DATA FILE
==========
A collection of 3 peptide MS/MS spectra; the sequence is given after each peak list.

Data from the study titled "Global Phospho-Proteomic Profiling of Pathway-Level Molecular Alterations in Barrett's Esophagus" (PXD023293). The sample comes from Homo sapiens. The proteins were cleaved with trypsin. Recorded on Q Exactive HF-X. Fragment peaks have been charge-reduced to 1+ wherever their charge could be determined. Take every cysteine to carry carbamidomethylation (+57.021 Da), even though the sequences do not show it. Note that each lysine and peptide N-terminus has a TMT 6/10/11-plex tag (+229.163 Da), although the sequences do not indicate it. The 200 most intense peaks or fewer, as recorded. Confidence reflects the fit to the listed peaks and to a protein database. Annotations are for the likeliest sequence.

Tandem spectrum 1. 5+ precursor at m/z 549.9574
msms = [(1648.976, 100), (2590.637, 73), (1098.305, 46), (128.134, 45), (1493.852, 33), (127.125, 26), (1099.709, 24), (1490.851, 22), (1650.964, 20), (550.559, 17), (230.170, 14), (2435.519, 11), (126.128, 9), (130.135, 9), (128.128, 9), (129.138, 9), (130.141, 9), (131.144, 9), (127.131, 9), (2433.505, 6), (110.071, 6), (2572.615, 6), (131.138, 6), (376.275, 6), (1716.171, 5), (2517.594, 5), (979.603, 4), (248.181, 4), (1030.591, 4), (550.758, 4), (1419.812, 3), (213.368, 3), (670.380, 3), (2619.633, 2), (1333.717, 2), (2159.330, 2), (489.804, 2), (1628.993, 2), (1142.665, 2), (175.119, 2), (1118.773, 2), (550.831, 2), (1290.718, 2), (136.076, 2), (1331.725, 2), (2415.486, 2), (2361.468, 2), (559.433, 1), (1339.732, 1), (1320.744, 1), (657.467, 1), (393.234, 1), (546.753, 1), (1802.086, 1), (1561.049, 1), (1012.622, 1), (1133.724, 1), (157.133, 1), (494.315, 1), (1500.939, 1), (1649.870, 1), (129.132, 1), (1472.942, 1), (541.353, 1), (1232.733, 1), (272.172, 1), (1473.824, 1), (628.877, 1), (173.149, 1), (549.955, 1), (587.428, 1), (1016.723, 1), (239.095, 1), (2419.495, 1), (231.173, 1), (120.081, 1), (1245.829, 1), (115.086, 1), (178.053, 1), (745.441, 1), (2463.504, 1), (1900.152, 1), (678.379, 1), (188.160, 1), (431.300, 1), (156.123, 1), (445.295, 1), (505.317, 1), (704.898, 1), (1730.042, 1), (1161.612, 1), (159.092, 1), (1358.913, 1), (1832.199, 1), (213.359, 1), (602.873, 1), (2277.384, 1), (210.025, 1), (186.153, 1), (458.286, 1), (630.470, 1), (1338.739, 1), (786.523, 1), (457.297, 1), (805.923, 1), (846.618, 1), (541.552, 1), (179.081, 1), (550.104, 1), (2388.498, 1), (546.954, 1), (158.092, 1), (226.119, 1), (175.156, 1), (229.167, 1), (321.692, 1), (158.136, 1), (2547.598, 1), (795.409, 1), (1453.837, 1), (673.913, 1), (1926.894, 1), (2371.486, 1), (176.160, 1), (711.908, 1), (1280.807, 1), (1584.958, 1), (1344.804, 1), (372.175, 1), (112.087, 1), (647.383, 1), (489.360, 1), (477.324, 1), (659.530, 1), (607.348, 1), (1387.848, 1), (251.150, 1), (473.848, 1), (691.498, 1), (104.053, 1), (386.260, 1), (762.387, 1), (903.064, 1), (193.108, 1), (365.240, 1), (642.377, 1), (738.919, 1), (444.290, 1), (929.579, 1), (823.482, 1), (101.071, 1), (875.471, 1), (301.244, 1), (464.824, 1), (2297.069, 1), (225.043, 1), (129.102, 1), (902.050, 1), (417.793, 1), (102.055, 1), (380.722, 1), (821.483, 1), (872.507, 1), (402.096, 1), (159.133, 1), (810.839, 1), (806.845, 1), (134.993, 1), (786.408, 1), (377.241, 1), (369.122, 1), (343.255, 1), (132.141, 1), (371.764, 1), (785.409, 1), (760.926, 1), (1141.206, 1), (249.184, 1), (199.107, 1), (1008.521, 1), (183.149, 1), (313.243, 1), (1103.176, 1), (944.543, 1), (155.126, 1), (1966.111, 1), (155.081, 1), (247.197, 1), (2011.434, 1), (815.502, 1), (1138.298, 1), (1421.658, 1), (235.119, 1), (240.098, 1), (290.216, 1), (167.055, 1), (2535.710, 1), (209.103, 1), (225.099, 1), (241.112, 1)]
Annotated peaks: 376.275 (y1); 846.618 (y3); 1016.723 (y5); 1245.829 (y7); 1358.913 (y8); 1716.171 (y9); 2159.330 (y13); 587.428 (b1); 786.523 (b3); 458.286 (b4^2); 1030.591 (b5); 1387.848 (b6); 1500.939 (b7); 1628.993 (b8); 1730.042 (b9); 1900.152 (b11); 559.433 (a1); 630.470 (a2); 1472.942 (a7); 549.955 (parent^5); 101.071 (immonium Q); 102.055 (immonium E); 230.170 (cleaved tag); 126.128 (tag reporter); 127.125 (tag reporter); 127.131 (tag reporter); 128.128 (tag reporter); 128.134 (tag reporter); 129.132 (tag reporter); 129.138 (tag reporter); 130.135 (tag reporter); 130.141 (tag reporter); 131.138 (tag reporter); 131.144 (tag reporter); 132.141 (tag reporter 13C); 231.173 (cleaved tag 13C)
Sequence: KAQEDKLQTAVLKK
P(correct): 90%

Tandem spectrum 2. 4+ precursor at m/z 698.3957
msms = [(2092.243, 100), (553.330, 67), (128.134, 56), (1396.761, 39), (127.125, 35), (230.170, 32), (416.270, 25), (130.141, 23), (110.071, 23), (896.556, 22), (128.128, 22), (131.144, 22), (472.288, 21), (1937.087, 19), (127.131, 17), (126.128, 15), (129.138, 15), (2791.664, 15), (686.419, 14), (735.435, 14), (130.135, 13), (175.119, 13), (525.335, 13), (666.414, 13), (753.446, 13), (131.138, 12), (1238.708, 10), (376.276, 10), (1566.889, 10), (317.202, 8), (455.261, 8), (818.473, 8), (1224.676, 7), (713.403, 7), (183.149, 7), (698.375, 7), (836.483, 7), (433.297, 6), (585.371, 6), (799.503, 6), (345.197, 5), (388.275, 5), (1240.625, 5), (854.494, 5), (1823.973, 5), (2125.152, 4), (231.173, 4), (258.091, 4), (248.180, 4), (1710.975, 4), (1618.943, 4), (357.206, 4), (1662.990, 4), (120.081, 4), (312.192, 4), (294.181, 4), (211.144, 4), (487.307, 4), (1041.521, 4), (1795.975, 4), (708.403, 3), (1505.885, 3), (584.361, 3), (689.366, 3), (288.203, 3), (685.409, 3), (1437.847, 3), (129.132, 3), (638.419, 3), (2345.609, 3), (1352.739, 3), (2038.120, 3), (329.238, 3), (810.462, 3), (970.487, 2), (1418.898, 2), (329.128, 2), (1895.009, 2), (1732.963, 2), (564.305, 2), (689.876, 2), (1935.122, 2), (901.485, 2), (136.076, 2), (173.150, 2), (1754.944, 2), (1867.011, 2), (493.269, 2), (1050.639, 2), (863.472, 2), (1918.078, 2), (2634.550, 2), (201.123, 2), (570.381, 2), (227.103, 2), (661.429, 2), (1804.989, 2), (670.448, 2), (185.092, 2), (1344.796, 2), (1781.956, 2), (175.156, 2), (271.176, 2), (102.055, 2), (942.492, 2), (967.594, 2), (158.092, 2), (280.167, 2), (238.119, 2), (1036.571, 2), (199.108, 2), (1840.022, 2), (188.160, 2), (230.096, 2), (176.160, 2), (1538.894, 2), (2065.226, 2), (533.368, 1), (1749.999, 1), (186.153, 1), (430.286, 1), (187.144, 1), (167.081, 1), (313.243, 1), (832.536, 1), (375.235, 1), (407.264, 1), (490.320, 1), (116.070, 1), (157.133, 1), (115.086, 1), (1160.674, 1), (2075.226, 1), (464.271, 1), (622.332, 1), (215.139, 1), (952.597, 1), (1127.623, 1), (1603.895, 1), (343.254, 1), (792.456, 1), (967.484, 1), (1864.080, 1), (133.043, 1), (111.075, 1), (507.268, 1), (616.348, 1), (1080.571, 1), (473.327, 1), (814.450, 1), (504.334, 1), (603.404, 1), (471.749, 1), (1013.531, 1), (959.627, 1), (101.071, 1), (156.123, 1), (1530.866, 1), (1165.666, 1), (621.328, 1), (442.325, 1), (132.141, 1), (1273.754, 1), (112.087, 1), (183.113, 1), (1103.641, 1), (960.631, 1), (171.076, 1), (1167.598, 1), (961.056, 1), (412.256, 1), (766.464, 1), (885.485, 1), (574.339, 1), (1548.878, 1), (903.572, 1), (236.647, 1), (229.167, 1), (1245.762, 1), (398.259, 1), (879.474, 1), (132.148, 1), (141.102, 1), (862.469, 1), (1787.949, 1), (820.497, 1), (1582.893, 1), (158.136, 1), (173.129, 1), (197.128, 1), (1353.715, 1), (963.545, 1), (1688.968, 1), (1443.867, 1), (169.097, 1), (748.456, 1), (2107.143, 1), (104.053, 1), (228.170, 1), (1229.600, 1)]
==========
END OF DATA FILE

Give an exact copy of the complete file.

A collection of 3 peptide MS/MS spectra; the sequence is given after each peak list.

Data from the study titled "Global Phospho-Proteomic Profiling of Pathway-Level Molecular Alterations in Barrett's Esophagus" (PXD023293). The sample comes from Homo sapiens. The proteins were cleaved with trypsin. Recorded on Q Exactive HF-X. Fragment peaks have been charge-reduced to 1+ wherever their charge could be determined. Take every cysteine to carry carbamidomethylation (+57.021 Da), even though the sequences do not show it. Note that each lysine and peptide N-terminus has a TMT 6/10/11-plex tag (+229.163 Da), although the sequences do not indicate it. The 200 most intense peaks or fewer, as recorded. Confidence reflects the fit to the listed peaks and to a protein database. Annotations are for the likeliest sequence.

Tandem spectrum 1. 5+ precursor at m/z 549.9574
msms = [(1648.976, 100), (2590.637, 73), (1098.305, 46), (128.134, 45), (1493.852, 33), (127.125, 26), (1099.709, 24), (1490.851, 22), (1650.964, 20), (550.559, 17), (230.170, 14), (2435.519, 11), (126.128, 9), (130.135, 9), (128.128, 9), (129.138, 9), (130.141, 9), (131.144, 9), (127.131, 9), (2433.505, 6), (110.071, 6), (2572.615, 6), (131.138, 6), (376.275, 6), (1716.171, 5), (2517.594, 5), (979.603, 4), (248.181, 4), (1030.591, 4), (550.758, 4), (1419.812, 3), (213.368, 3), (670.380, 3), (2619.633, 2), (1333.717, 2), (2159.330, 2), (489.804, 2), (1628.993, 2), (1142.665, 2), (175.119, 2), (1118.773, 2), (550.831, 2), (1290.718, 2), (136.076, 2), (1331.725, 2), (2415.486, 2), (2361.468, 2), (559.433, 1), (1339.732, 1), (1320.744, 1), (657.467, 1), (393.234, 1), (546.753, 1), (1802.086, 1), (1561.049, 1), (1012.622, 1), (1133.724, 1), (157.133, 1), (494.315, 1), (1500.939, 1), (1649.870, 1), (129.132, 1), (1472.942, 1), (541.353, 1), (1232.733, 1), (272.172, 1), (1473.824, 1), (628.877, 1), (173.149, 1), (549.955, 1), (587.428, 1), (1016.723, 1), (239.095, 1), (2419.495, 1), (231.173, 1), (120.081, 1), (1245.829, 1), (115.086, 1), (178.053, 1), (745.441, 1), (2463.504, 1), (1900.152, 1), (678.379, 1), (188.160, 1), (431.300, 1), (156.123, 1), (445.295, 1), (505.317, 1), (704.898, 1), (1730.042, 1), (1161.612, 1), (159.092, 1), (1358.913, 1), (1832.199, 1), (213.359, 1), (602.873, 1), (2277.384, 1), (210.025, 1), (186.153, 1), (458.286, 1), (630.470, 1), (1338.739, 1), (786.523, 1), (457.297, 1), (805.923, 1), (846.618, 1), (541.552, 1), (179.081, 1), (550.104, 1), (2388.498, 1), (546.954, 1), (158.092, 1), (226.119, 1), (175.156, 1), (229.167, 1), (321.692, 1), (158.136, 1), (2547.598, 1), (795.409, 1), (1453.837, 1), (673.913, 1), (1926.894, 1), (2371.486, 1), (176.160, 1), (711.908, 1), (1280.807, 1), (1584.958, 1), (1344.804, 1), (372.175, 1), (112.087, 1), (647.383, 1), (489.360, 1), (477.324, 1), (659.530, 1), (607.348, 1), (1387.848, 1), (251.150, 1), (473.848, 1), (691.498, 1), (104.053, 1), (386.260, 1), (762.387, 1), (903.064, 1), (193.108, 1), (365.240, 1), (642.377, 1), (738.919, 1), (444.290, 1), (929.579, 1), (823.482, 1), (101.071, 1), (875.471, 1), (301.244, 1), (464.824, 1), (2297.069, 1), (225.043, 1), (129.102, 1), (902.050, 1), (417.793, 1), (102.055, 1), (380.722, 1), (821.483, 1), (872.507, 1), (402.096, 1), (159.133, 1), (810.839, 1), (806.845, 1), (134.993, 1), (786.408, 1), (377.241, 1), (369.122, 1), (343.255, 1), (132.141, 1), (371.764, 1), (785.409, 1), (760.926, 1), (1141.206, 1), (249.184, 1), (199.107, 1), (1008.521, 1), (183.149, 1), (313.243, 1), (1103.176, 1), (944.543, 1), (155.126, 1), (1966.111, 1), (155.081, 1), (247.197, 1), (2011.434, 1), (815.502, 1), (1138.298, 1), (1421.658, 1), (235.119, 1), (240.098, 1), (290.216, 1), (167.055, 1), (2535.710, 1), (209.103, 1), (225.099, 1), (241.112, 1)]
Annotated peaks: 376.275 (y1); 846.618 (y3); 1016.723 (y5); 1245.829 (y7); 1358.913 (y8); 1716.171 (y9); 2159.330 (y13); 587.428 (b1); 786.523 (b3); 458.286 (b4^2); 1030.591 (b5); 1387.848 (b6); 1500.939 (b7); 1628.993 (b8); 1730.042 (b9); 1900.152 (b11); 559.433 (a1); 630.470 (a2); 1472.942 (a7); 549.955 (parent^5); 101.071 (immonium Q); 102.055 (immonium E); 230.170 (cleaved tag); 126.128 (tag reporter); 127.125 (tag reporter); 127.131 (tag reporter); 128.128 (tag reporter); 128.134 (tag reporter); 129.132 (tag reporter); 129.138 (tag reporter); 130.135 (tag reporter); 130.141 (tag reporter); 131.138 (tag reporter); 131.144 (tag reporter); 132.141 (tag reporter 13C); 231.173 (cleaved tag 13C)
Sequence: KAQEDKLQTAVLKK
P(correct): 90%

Tandem spectrum 2. 4+ precursor at m/z 698.3957
msms = [(2092.243, 100), (553.330, 67), (128.134, 56), (1396.761, 39), (127.125, 35), (230.170, 32), (416.270, 25), (130.141, 23), (110.071, 23), (896.556, 22), (128.128, 22), (131.144, 22), (472.288, 21), (1937.087, 19), (127.131, 17), (126.128, 15), (129.138, 15), (2791.664, 15), (686.419, 14), (735.435, 14), (130.135, 13), (175.119, 13), (525.335, 13), (666.414, 13), (753.446, 13), (131.138, 12), (1238.708, 10), (376.276, 10), (1566.889, 10), (317.202, 8), (455.261, 8), (818.473, 8), (1224.676, 7), (713.403, 7), (183.149, 7), (698.375, 7), (836.483, 7), (433.297, 6), (585.371, 6), (799.503, 6), (345.197, 5), (388.275, 5), (1240.625, 5), (854.494, 5), (1823.973, 5), (2125.152, 4), (231.173, 4), (258.091, 4), (248.180, 4), (1710.975, 4), (1618.943, 4), (357.206, 4), (1662.990, 4), (120.081, 4), (312.192, 4), (294.181, 4), (211.144, 4), (487.307, 4), (1041.521, 4), (1795.975, 4), (708.403, 3), (1505.885, 3), (584.361, 3), (689.366, 3), (288.203, 3), (685.409, 3), (1437.847, 3), (129.132, 3), (638.419, 3), (2345.609, 3), (1352.739, 3), (2038.120, 3), (329.238, 3), (810.462, 3), (970.487, 2), (1418.898, 2), (329.128, 2), (1895.009, 2), (1732.963, 2), (564.305, 2), (689.876, 2), (1935.122, 2), (901.485, 2), (136.076, 2), (173.150, 2), (1754.944, 2), (1867.011, 2), (493.269, 2), (1050.639, 2), (863.472, 2), (1918.078, 2), (2634.550, 2), (201.123, 2), (570.381, 2), (227.103, 2), (661.429, 2), (1804.989, 2), (670.448, 2), (185.092, 2), (1344.796, 2), (1781.956, 2), (175.156, 2), (271.176, 2), (102.055, 2), (942.492, 2), (967.594, 2), (158.092, 2), (280.167, 2), (238.119, 2), (1036.571, 2), (199.108, 2), (1840.022, 2), (188.160, 2), (230.096, 2), (176.160, 2), (1538.894, 2), (2065.226, 2), (533.368, 1), (1749.999, 1), (186.153, 1), (430.286, 1), (187.144, 1), (167.081, 1), (313.243, 1), (832.536, 1), (375.235, 1), (407.264, 1), (490.320, 1), (116.070, 1), (157.133, 1), (115.086, 1), (1160.674, 1), (2075.226, 1), (464.271, 1), (622.332, 1), (215.139, 1), (952.597, 1), (1127.623, 1), (1603.895, 1), (343.254, 1), (792.456, 1), (967.484, 1), (1864.080, 1), (133.043, 1), (111.075, 1), (507.268, 1), (616.348, 1), (1080.571, 1), (473.327, 1), (814.450, 1), (504.334, 1), (603.404, 1), (471.749, 1), (1013.531, 1), (959.627, 1), (101.071, 1), (156.123, 1), (1530.866, 1), (1165.666, 1), (621.328, 1), (442.325, 1), (132.141, 1), (1273.754, 1), (112.087, 1), (183.113, 1), (1103.641, 1), (960.631, 1), (171.076, 1), (1167.598, 1), (961.056, 1), (412.256, 1), (766.464, 1), (885.485, 1), (574.339, 1), (1548.878, 1), (903.572, 1), (236.647, 1), (229.167, 1), (1245.762, 1), (398.259, 1), (879.474, 1), (132.148, 1), (141.102, 1), (862.469, 1), (1787.949, 1), (820.497, 1), (1582.893, 1), (158.136, 1), (173.129, 1), (197.128, 1), (1353.715, 1), (963.545, 1), (1688.968, 1), (1443.867, 1), (169.097, 1), (748.456, 1), (2107.143, 1), (104.053, 1), (228.170, 1), (1229.600, 1)]